The motivation returned with a vengeance when I was haphazardly Googling one evening (as one does), and found a masquerade ball that would not only accommodate this dress of nonsense, but also happened to be taking place on my birthday. Could there be a more amazing birthday party??  The game was back on.

As an extra bit of good fortune, my Pompadours arrived from American Duchess. Dear lord, they are BEAUTIFUL.

I’m really pushing the accuracy limit with the Pomp-Baroque combo, but whatever.

I made some rosettes for the front from the same fabric as my dress, and attached some clips to the back so that they cover up the laces, and hopefully rein the time period in a wee bit (but I’m not going to argue with such gorgeous shoes).


The shoes were the part that was really needed for everything else to come together. I couldn’t hem anything until they arrived, so I’d put off skirt and petticoat construction until they did.¬†

The skirt and petticoat are just two long rectangles pleated until they reached a few inches over my waist measurement (to make sure they overlap at the back), and a waistband attached. I found this tutorial really helpful when I was trying to work out what to do.

When I put the last stitch in the overskirt hem last night, I could have cried with joy. It’s been a long road, but we’re finally there. And then I had a dress up and mincing session, with the whole shebang on for the first time. Ringlets, jewellery, shoes, the lot. Here is the outcome, complete with historically accurate phone.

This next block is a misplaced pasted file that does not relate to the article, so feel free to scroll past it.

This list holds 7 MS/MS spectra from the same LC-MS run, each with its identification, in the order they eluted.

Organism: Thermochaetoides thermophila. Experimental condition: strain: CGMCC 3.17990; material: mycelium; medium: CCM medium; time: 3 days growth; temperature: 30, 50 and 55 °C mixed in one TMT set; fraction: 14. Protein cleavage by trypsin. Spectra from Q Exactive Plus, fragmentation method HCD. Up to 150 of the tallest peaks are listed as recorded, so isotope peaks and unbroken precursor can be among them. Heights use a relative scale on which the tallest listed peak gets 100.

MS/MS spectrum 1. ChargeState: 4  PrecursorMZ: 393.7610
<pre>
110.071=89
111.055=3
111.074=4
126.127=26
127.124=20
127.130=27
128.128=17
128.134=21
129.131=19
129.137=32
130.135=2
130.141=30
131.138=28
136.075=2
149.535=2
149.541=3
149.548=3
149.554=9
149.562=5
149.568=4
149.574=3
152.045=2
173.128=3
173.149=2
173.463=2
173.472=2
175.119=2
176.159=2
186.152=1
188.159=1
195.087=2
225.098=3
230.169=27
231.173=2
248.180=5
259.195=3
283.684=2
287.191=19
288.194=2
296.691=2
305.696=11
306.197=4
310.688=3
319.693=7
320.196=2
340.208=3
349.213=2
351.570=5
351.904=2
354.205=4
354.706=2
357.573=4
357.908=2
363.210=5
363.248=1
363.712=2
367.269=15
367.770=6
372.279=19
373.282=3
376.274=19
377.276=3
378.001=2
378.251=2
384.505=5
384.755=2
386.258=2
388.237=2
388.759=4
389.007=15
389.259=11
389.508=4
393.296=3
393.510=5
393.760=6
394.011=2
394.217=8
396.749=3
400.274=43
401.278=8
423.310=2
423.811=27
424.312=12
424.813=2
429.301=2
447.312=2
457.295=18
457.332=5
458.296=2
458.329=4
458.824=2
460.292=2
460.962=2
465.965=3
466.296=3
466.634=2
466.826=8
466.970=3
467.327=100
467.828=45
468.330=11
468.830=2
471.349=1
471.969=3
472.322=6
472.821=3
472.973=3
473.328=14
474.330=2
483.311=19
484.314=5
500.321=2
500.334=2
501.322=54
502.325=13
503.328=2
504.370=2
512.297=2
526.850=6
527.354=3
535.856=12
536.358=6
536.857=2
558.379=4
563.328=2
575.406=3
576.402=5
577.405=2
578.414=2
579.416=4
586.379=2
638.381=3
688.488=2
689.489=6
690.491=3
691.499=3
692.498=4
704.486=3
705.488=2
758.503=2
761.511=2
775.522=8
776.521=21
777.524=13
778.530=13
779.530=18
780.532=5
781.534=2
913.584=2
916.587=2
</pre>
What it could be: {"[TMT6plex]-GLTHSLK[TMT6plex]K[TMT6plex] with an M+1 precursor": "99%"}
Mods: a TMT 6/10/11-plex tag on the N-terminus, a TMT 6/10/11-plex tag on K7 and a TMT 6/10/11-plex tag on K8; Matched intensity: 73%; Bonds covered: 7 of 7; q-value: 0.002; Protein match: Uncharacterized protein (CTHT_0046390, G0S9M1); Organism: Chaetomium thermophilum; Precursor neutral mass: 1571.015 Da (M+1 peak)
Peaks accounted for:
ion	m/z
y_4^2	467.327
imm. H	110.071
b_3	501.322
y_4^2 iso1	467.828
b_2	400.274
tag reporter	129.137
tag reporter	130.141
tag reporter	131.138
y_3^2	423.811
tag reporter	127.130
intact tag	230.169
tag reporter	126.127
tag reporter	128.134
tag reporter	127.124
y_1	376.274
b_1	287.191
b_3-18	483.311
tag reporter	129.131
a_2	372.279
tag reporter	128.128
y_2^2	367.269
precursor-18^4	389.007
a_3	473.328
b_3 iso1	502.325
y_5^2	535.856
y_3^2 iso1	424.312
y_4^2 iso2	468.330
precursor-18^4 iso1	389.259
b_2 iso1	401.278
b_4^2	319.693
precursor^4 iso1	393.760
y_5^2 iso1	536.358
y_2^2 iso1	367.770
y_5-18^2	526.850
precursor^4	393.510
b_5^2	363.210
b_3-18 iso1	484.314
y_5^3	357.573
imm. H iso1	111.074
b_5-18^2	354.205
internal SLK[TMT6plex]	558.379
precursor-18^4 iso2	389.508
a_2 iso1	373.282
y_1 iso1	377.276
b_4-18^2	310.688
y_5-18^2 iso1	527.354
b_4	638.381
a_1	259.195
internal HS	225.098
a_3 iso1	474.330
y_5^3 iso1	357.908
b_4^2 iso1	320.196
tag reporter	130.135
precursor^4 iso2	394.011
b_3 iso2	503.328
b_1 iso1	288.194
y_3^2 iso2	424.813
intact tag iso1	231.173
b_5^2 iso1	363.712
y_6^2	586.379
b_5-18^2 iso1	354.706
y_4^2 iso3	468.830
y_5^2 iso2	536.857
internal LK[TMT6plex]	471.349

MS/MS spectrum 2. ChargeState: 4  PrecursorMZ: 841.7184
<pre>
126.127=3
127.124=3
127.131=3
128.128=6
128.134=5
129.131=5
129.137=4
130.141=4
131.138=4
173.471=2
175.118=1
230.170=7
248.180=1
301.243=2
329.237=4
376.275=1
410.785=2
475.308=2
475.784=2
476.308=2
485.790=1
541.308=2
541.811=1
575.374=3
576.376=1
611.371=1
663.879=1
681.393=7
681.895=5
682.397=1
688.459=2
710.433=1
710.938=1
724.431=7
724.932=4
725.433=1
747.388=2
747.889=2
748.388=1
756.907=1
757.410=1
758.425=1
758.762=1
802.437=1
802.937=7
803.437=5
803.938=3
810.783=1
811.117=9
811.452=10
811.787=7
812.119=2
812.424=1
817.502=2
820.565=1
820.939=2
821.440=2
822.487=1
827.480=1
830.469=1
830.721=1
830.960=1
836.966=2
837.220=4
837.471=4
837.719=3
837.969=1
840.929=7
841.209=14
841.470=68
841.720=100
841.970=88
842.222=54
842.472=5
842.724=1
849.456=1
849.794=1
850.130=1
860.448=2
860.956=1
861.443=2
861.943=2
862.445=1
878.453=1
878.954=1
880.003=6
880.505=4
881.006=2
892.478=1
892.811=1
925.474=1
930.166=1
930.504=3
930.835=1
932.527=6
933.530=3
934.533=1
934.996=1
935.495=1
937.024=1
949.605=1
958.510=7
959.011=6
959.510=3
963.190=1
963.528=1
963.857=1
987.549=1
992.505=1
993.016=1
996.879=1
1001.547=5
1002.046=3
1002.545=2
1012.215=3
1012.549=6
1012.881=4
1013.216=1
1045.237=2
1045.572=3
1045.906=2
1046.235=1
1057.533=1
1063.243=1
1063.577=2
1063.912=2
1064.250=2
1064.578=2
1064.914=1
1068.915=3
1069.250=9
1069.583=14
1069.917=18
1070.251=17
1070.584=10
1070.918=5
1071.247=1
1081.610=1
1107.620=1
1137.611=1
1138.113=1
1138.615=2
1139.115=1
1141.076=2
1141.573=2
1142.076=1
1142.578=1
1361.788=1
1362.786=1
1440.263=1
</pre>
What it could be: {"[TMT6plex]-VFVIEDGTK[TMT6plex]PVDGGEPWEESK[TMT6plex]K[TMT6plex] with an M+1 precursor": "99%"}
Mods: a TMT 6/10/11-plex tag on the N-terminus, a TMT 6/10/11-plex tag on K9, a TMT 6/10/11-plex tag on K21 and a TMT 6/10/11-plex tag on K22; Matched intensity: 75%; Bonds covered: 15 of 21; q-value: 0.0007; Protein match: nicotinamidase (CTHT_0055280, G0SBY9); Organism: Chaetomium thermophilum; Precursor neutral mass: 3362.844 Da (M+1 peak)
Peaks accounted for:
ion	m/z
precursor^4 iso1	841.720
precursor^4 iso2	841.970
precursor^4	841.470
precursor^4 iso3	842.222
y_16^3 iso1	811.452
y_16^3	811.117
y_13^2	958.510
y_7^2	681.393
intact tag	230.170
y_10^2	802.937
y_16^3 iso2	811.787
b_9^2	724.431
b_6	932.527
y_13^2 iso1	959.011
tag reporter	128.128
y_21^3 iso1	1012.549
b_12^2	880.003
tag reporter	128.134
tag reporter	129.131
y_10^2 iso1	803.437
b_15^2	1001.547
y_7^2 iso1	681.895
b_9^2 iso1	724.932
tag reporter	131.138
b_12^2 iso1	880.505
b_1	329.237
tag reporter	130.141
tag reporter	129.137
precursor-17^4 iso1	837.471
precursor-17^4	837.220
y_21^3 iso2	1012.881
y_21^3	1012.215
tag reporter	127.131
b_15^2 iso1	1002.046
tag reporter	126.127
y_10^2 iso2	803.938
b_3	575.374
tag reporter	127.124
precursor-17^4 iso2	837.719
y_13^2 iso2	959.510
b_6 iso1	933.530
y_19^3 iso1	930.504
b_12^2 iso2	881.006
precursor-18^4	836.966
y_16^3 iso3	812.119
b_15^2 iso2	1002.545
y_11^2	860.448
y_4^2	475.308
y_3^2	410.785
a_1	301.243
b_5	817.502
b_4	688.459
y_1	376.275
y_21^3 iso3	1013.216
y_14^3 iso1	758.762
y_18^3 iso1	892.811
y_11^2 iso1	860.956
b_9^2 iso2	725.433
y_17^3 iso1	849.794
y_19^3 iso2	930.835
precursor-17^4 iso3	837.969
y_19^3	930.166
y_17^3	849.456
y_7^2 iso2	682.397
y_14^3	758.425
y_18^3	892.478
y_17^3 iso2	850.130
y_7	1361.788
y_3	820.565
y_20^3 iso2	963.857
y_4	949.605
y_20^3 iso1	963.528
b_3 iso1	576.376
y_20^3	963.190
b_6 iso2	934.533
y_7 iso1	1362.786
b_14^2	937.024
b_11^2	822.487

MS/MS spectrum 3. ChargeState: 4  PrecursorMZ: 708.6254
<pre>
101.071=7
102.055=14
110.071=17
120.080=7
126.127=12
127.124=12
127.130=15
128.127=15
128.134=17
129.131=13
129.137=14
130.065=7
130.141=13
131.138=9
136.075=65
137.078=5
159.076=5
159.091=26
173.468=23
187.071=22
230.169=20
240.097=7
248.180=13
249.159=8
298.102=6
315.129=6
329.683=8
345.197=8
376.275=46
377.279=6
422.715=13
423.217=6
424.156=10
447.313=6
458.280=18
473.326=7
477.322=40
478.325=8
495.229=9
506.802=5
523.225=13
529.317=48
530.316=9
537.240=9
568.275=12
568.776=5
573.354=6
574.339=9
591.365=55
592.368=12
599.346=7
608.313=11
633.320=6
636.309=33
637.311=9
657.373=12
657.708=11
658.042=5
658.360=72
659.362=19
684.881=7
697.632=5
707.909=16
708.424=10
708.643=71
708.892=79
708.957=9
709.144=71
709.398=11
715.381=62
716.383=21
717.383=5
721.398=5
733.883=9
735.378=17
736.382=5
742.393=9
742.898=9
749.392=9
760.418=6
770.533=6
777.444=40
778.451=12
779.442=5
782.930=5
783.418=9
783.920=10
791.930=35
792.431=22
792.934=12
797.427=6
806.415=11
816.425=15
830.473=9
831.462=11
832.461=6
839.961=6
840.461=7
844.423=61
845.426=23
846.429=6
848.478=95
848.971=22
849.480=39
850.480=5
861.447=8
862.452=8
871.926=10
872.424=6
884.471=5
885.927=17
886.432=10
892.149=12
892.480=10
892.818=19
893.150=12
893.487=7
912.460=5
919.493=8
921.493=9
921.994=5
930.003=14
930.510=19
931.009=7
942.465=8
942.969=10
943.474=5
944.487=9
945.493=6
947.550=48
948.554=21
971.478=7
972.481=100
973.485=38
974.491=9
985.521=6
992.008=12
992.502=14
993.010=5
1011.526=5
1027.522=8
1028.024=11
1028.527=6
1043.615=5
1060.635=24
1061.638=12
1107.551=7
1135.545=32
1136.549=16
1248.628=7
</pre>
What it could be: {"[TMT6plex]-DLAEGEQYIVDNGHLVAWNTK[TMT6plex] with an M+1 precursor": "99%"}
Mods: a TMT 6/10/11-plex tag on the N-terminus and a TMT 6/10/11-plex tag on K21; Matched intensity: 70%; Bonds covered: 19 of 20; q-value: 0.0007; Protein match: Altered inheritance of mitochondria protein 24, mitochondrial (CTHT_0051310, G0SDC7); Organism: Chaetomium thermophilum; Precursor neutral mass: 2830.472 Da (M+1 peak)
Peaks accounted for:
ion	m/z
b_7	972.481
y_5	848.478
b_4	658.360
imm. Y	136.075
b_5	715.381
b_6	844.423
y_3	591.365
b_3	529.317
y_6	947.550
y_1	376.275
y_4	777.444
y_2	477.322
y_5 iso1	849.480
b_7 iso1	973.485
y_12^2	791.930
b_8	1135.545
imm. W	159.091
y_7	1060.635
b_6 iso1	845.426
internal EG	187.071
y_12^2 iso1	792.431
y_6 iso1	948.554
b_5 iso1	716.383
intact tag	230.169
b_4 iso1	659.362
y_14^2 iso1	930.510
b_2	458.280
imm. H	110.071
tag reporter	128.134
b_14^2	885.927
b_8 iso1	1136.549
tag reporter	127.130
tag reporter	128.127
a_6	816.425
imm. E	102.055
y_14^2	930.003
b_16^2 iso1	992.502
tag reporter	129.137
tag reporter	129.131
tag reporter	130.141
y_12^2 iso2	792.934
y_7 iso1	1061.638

It’s not often I feel particularly out of the ordinary in clothes, but last night I was ready to take on the world. This has been in the planning for such a long time, and it’s finally finished.¬†

(I think the ringlets look really good – I just caught my hair back in a ponytail, ¬†left a layer on the top loose, pinned the ringlets in and then covered the kirbie grips with my own hair. I’m still amazed how close the colour is. I still need to mess about with placement, how many ringlets I want to have and I what I do with the back of my hair, but I’ve got LOTS OF TIME ūüôā ).

So all that remains is to say thank you to everyone who has stuck through the long gaps in posting, who has read, liked or commented, or who has found inspiration in any of these little witterings over the last year. It’s been a bit of a journey, and has made me realise that I need a lot more self discipline. But the process of having to get thoughts and abstract ideas down on paper has also been¬†therapeutic, and a good lesson in how to communicate with other people. I hope that I gain some focus in the New Year.

I hope that 2012 has been full of good things for you, and that 2013 will be even better.

Happy Hogmany everyone!

The One with The Amazing Woman Talents.